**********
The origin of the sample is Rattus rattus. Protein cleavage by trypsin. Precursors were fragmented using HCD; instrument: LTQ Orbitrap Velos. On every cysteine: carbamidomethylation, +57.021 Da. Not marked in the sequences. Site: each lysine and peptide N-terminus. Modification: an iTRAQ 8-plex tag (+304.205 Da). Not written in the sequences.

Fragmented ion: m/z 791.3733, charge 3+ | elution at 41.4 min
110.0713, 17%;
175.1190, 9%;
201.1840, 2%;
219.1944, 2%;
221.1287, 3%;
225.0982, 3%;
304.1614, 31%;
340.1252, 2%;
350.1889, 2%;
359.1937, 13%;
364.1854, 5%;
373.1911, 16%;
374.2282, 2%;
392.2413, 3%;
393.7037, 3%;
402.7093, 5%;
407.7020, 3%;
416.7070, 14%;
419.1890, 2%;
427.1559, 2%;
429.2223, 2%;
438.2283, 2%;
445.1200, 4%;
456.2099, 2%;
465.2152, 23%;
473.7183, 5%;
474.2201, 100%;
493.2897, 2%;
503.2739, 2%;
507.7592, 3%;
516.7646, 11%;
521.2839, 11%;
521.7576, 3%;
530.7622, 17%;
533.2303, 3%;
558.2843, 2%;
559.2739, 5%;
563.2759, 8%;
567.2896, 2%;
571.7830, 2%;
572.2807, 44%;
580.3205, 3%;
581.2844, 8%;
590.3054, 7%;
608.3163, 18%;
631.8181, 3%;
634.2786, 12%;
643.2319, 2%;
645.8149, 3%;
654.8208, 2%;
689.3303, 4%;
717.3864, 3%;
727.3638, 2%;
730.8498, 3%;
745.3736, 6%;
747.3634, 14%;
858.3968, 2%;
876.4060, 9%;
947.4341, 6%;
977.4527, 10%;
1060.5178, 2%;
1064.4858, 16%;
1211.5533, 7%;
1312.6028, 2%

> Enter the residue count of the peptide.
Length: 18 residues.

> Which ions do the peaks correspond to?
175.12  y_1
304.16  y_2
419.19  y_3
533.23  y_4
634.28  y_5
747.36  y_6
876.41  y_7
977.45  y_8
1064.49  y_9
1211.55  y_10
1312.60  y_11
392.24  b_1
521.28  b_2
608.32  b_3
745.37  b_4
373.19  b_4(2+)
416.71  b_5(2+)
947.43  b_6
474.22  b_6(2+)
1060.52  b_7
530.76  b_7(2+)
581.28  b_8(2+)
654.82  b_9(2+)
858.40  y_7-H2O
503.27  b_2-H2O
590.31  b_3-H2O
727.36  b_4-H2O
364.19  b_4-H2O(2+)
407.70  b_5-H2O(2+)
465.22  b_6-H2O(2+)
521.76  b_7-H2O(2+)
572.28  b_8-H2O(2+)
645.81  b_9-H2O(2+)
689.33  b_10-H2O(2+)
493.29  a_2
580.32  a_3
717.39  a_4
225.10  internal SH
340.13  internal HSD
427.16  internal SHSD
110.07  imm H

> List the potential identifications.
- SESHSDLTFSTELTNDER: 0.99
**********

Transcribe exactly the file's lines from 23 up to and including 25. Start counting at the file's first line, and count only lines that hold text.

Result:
429.2223, 2%;
438.2283, 2%;
445.1200, 4%;